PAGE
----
She was born Marguerite Ann Johnson (Maya was her brother Bailey’s diminutive) in St Louis, Missouri, on April 4 1928. Her father was a doorman and US Navy dietitian, her mother a nurse and card dealer.

After living with their grandmother in Arkansas, Maya and her brother returned to live, in Oakland, California, with their mother, a tiny, forthright woman with a colourful turn of phrase (“I’d rather be bitten on the rear by a snaggle-toothed mule than take that shit” was one of her sayings). During the Second World War, Maya attended George Washington High School in Oakland and studied dance and drama at the California Labor School. Before leaving school, she worked as the first black female streetcar conductor in San Francisco.

Her son Guy, born in California when she was 17, was the result of her first sexual experiment, prompted by a desire to clarify her sexuality after she had convinced herself, from reading The Well of Loneliness, that she was becoming a lesbian. Her second book of memoirs, Gather Together in My Name (1974), described her life as an unemployed single mother in California, embarking on brief affairs and transient jobs, before she descended into poverty and the fringes of crime and prostitution.

In Singin’ and Swingin’ and Gettin’ Merry Like Christmas (1976) she described her brief marriage to “Tosh” (Enistasious Angelos), a jazz-loving white man of Greek descent. After the marriage ended in 1954 she continued to dance and sing calypso professionally, touring in Porgy and Bess and changing her stage name from Marguerite Johnson to Maya Angelou. In 1957 she recorded an album, Miss Calypso, and appeared in an off-Broadway revue that inspired the film Calypso Heat Wave (1957), in which she sang and performed her own compositions.

In 1959 Maya Angelou met the novelist James Killens, who suggested she move to New York to concentrate on her writing career. In The Heart of a Woman (1981) she described her immersion in the Harlem world of black writers and artists, and her work with Martin Luther King (she and Killens organised the Cabaret for Freedom in aid of his Southern Christian Leadership Conference). She also described her relationship with the South African rights activist Vusumzi Make — a man, by her account, of unlimited sex appeal who tried, but failed, to possess her, body and soul, and with whom she moved to Cairo, where she became the associate editor of the English-language Arab Observer.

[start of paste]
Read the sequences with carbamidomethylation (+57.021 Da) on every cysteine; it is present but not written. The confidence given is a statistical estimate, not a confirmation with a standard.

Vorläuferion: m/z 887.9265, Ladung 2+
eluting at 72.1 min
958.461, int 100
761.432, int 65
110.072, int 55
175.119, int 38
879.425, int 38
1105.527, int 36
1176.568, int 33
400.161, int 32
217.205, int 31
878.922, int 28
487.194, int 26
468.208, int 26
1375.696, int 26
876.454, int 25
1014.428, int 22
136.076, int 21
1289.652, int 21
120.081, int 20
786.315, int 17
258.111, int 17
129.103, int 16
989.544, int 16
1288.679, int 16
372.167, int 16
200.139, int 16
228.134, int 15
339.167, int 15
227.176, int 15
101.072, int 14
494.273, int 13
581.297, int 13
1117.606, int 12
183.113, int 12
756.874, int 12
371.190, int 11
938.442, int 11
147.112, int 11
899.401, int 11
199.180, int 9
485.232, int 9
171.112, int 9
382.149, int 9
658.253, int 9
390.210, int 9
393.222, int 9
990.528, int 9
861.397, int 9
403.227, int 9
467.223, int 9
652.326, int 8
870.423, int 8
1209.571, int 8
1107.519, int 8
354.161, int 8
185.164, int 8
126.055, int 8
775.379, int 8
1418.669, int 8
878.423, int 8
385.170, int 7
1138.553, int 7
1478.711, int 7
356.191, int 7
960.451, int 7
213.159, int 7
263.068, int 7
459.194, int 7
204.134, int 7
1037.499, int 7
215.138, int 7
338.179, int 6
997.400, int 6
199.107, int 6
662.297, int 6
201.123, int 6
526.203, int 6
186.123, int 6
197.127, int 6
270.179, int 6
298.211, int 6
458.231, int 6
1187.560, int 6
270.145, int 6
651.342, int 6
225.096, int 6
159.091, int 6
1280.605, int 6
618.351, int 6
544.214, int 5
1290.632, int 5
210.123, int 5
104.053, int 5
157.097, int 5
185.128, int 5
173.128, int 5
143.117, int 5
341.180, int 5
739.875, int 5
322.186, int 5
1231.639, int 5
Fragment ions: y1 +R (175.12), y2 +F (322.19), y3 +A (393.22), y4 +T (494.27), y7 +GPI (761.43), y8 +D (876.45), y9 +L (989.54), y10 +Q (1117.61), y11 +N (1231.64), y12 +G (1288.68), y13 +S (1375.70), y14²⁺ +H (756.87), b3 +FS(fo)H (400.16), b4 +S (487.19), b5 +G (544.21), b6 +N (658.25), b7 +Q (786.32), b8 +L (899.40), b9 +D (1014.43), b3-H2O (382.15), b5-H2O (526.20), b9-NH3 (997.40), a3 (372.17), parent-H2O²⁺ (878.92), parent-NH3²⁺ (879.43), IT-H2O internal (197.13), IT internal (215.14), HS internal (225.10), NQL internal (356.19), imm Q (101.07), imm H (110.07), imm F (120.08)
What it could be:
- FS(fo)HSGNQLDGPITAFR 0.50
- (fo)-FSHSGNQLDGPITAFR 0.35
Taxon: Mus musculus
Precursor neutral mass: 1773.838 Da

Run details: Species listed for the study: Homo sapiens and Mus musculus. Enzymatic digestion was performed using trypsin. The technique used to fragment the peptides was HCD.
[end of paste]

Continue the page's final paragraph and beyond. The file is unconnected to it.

All God’s Children Need Traveling Shoes (1986) charted her three-year stay in Accra, Ghana, after the break-up of her relationship with Make. She was an administrator at the University of Ghana, and was active in the African-American expatriate community, becoming a features editor for The African Review and a freelance writer, broadcaster and actress.

In A Song Flung Up to Heaven (2002), the sixth episode of the Angelou saga, she recounted her return to America; her attempts to help Malcolm X build a new civil rights organisation, the Organisation of Afro-American Unity ; her devastation after his assassination; her return to life as a nightclub chanteuse in Hawaii; and her decision to write her first memoir.

Source: The Telegraph UK



 1000 Characters left

Antispam Refresh image Case sensitive

JusticeGhana Group *All Rights Reserved © 2007-2013*Privacy Policy